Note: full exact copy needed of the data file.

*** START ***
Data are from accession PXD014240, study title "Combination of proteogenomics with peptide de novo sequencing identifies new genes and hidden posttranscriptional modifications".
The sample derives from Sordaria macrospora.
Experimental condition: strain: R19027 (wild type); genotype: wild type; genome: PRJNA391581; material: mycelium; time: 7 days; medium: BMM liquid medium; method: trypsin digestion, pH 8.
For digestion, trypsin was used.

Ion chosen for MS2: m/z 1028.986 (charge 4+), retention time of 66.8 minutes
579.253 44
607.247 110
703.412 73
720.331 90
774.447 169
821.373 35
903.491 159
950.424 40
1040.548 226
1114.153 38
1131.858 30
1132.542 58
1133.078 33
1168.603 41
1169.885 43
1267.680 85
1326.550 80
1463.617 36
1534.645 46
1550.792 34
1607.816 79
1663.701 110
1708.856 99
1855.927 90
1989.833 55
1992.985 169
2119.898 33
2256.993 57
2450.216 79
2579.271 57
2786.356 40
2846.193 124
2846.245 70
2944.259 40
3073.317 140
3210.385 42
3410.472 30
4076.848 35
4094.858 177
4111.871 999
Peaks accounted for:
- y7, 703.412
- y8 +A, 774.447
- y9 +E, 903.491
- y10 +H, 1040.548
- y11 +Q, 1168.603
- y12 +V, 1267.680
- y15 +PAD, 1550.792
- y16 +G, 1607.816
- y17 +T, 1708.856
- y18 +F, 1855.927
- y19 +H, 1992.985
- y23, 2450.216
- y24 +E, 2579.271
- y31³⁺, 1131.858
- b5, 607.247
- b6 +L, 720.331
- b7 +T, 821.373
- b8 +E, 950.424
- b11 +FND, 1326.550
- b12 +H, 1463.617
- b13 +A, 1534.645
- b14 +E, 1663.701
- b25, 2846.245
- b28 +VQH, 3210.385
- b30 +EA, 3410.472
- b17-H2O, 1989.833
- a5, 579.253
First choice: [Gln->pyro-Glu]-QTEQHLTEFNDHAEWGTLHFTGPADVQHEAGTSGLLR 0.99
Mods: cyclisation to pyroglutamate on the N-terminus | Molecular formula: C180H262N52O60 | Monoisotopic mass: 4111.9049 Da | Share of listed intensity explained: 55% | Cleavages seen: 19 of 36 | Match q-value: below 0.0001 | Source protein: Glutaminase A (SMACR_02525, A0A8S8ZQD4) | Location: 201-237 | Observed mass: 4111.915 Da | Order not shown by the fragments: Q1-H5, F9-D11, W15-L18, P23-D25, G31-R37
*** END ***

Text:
Data are from accession PXD014240, study title "Combination of proteogenomics with peptide de novo sequencing identifies new genes and hidden posttranscriptional modifications".
The sample derives from Sordaria macrospora.
Experimental condition: strain: R19027 (wild type); genotype: wild type; genome: PRJNA391581; material: mycelium; time: 7 days; medium: BMM liquid medium; method: trypsin digestion, pH 8.
For digestion, trypsin was used.

Ion chosen for MS2: m/z 1028.986 (charge 4+), retention time of 66.8 minutes
579.253 44
607.247 110
703.412 73
720.331 90
774.447 169
821.373 35
903.491 159
950.424 40
1040.548 226
1114.153 38
1131.858 30
1132.542 58
1133.078 33
1168.603 41
1169.885 43
1267.680 85
1326.550 80
1463.617 36
1534.645 46
1550.792 34
1607.816 79
1663.701 110
1708.856 99
1855.927 90
1989.833 55
1992.985 169
2119.898 33
2256.993 57
2450.216 79
2579.271 57
2786.356 40
2846.193 124
2846.245 70
2944.259 40
3073.317 140
3210.385 42
3410.472 30
4076.848 35
4094.858 177
4111.871 999
Peaks accounted for:
- y7, 703.412
- y8 +A, 774.447
- y9 +E, 903.491
- y10 +H, 1040.548
- y11 +Q, 1168.603
- y12 +V, 1267.680
- y15 +PAD, 1550.792
- y16 +G, 1607.816
- y17 +T, 1708.856
- y18 +F, 1855.927
- y19 +H, 1992.985
- y23, 2450.216
- y24 +E, 2579.271
- y31³⁺, 1131.858
- b5, 607.247
- b6 +L, 720.331
- b7 +T, 821.373
- b8 +E, 950.424
- b11 +FND, 1326.550
- b12 +H, 1463.617
- b13 +A, 1534.645
- b14 +E, 1663.701
- b25, 2846.245
- b28 +VQH, 3210.385
- b30 +EA, 3410.472
- b17-H2O, 1989.833
- a5, 579.253
First choice: [Gln->pyro-Glu]-QTEQHLTEFNDHAEWGTLHFTGPADVQHEAGTSGLLR 0.99
Mods: cyclisation to pyroglutamate on the N-terminus | Molecular formula: C180H262N52O60 | Monoisotopic mass: 4111.9049 Da | Share of listed intensity explained: 55% | Cleavages seen: 19 of 36 | Match q-value: below 0.0001 | Source protein: Glutaminase A (SMACR_02525, A0A8S8ZQD4) | Location: 201-237 | Observed mass: 4111.915 Da | Order not shown by the fragments: Q1-H5, F9-D11, W15-L18, P23-D25, G31-R37